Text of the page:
Right Patient, Right Place, Right Time: The Wicked Problem of Optimizing Referral to Advanced Heart Failure Centers

Last Updated: September 13, 2021


Disclosure: Dr. Allen has received grant funding from the American Heart Association, the National Institutes of Health, and the Patient Centered Outcomes Research Institute; he has received consulting fees from Amgen, ACI Clinical, Boston Scientific, Cytokinetics, and Novartis.
Pub Date: Friday, Sep 10, 2021
Author: Larry A. Allen, MD, MHS
Affiliation: Division of Cardiology, University of Colorado School of Medicine, Anschutz Medical Campus

We have seen a remarkable expansion in therapeutics for heart failure (HF), especially for patients with reduced left ventricular ejection fraction (HFrEF) and severe HF. While a triumph of medicine, the associated treatment complexity is not. High-quality care for HF involves considering rare etiologies, intensifying a half-dozen guideline-directed medical therapies, suppressing a host of arrhythmias, achieving resynchronization, addressing secondary valvular disease, interpreting genetic panels, and more.1 The most aggressive treatment options for advanced HF—cardiac transplantation and durable left ventricular assist devices (LVAD)—further magnify the risks, burdens, costs, and need for patient and family caregiver engagement.2 Managing the totality of these options requires teams of subspecialty clinicians embedded in comprehensive medical centers. As a result, the United States has only 125 heart transplant centers and 175 durable LVAD centers that are concentrated in mostly urban areas. With the diffuse prevalence of HF and its general progression over time, HF care requires a coordinated confluence of local care and targeted referral.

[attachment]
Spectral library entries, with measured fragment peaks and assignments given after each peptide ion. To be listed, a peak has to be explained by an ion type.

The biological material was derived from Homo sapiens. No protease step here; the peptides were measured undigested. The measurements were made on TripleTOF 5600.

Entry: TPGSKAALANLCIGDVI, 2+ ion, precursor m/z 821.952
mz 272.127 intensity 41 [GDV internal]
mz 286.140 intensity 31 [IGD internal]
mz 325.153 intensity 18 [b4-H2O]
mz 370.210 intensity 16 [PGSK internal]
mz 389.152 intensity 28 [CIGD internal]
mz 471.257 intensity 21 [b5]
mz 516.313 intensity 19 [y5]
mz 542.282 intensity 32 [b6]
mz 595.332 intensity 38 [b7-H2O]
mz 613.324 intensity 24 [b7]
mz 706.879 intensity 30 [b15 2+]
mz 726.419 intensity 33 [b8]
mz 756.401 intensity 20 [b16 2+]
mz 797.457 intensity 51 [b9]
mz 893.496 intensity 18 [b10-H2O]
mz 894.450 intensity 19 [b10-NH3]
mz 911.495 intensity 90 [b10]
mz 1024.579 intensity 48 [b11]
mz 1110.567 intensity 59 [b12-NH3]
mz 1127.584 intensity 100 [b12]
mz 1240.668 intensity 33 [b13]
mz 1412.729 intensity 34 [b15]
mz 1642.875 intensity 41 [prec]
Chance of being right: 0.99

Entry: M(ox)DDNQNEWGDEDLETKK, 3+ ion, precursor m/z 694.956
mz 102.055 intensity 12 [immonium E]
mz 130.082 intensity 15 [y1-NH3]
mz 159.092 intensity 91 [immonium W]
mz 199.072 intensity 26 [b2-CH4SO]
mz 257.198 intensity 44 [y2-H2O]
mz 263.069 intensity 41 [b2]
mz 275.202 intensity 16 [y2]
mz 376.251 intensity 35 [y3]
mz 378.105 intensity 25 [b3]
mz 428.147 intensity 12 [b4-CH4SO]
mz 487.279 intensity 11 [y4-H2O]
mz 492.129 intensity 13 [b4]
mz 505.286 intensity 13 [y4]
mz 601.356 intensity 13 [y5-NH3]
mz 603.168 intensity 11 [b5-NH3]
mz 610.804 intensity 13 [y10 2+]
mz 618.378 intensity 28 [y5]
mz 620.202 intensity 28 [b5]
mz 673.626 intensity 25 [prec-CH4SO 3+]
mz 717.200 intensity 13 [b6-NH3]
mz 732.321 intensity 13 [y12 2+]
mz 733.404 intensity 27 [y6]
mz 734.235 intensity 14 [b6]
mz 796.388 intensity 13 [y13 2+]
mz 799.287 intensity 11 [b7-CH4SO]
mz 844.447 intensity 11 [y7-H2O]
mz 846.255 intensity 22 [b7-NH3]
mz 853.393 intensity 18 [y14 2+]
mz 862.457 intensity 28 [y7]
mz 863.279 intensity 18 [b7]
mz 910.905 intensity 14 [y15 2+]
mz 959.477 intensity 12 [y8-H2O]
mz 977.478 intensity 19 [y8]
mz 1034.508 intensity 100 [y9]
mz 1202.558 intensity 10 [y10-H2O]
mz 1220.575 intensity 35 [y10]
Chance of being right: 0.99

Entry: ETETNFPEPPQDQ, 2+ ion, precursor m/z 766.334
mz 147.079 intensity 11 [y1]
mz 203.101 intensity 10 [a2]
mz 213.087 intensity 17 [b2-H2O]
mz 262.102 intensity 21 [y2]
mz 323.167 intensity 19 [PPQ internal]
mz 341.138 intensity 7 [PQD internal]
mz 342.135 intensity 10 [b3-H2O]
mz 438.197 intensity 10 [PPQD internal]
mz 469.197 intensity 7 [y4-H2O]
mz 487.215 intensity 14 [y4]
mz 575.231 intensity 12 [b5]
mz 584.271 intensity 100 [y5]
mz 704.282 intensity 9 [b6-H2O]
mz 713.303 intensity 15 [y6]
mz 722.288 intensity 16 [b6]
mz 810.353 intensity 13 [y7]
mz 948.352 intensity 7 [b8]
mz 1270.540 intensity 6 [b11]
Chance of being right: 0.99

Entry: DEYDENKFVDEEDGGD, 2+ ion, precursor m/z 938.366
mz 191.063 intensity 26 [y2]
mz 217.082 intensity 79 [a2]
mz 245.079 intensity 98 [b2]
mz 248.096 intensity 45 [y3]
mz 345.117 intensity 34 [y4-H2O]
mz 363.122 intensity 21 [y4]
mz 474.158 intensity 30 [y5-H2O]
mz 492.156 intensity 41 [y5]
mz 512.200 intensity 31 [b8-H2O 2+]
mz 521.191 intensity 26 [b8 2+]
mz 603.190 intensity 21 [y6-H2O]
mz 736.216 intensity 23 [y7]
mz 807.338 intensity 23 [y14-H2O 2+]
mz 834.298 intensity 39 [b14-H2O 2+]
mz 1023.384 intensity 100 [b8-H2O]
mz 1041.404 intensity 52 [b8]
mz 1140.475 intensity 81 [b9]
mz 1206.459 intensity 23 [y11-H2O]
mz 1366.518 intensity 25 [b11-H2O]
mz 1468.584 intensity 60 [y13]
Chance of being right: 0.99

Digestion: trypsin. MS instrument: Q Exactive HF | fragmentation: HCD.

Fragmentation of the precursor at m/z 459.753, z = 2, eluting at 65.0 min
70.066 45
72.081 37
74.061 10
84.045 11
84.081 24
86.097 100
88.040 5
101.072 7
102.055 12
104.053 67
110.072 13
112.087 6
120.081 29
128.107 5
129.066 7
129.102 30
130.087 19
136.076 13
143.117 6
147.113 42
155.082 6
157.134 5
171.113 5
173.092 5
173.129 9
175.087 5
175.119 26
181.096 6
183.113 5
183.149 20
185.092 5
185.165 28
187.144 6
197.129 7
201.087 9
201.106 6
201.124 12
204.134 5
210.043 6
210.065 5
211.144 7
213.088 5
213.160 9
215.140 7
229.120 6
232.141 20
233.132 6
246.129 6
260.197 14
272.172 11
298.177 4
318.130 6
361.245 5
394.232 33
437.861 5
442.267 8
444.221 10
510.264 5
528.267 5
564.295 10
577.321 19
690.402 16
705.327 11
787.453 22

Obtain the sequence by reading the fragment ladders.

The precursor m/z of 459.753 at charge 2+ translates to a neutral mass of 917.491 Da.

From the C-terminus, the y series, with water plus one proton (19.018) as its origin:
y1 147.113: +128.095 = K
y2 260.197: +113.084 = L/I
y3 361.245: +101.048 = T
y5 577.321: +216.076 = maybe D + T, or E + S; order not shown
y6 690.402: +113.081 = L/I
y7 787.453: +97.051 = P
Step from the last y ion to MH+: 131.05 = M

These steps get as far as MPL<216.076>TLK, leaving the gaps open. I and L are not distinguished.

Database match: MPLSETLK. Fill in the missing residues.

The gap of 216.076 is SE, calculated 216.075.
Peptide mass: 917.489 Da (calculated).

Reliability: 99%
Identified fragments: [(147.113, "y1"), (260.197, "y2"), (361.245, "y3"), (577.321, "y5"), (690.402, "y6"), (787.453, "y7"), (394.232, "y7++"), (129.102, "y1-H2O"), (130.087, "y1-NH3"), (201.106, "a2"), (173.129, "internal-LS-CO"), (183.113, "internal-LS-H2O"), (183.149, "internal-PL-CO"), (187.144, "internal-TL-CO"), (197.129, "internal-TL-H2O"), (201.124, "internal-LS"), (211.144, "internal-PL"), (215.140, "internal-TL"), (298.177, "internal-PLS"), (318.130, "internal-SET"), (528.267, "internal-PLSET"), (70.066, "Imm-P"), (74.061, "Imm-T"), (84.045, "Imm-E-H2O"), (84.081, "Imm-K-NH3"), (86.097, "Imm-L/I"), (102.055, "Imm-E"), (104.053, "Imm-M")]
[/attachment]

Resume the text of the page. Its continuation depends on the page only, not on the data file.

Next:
Getting sick patients with advanced HF to centers of excellence may sound like an automatic step in their care. But the reality is that it is not.3 Prognostic uncertainty for individual patients is dismaying.4 Patients often tune up with hospitalizations … until they don’t. Distances vary: in the Mountain West, it is not uncommon for patients to drive more than 400 miles to reach an advanced HF center. Travel challenges are amplified within metropolitan centers: “I don’t drive in the big city” is a reality, and parking remains a primary complaint at many large hospitals. The rural-urban divide, racial injustices, and proliferation of polarized social media has amplified cultural differences and political overlays: frank mistrust in the medical establishment is growing. Referral adds “more cooks to the kitchen”, where referral can confuse already complicated care for patients with HF, of whom the majority suffer from multiple chronic conditions and already have multiple local health care providers. Access to medical records across health systems is far from seamless, such that moving to a new hospital can lead to critical loss of medical and personal knowledge. And second opinions are not always welcome: “You steal our patients” is a feared response among the referral-based advanced HF community when improvement with ongoing medical care, or merely getting lucky, leads a patient to continue their care at the advanced HF center. Exactly how much these factors conspire to prevent or delay appropriate referral to advanced HF centers is unknown, but estimates are that less than half of patients who may benefit from an advanced HF center ever make it there.5,6 Worse, these missed opportunities are concentrated among the most vulnerable patients with unfavorable social determinants of health.7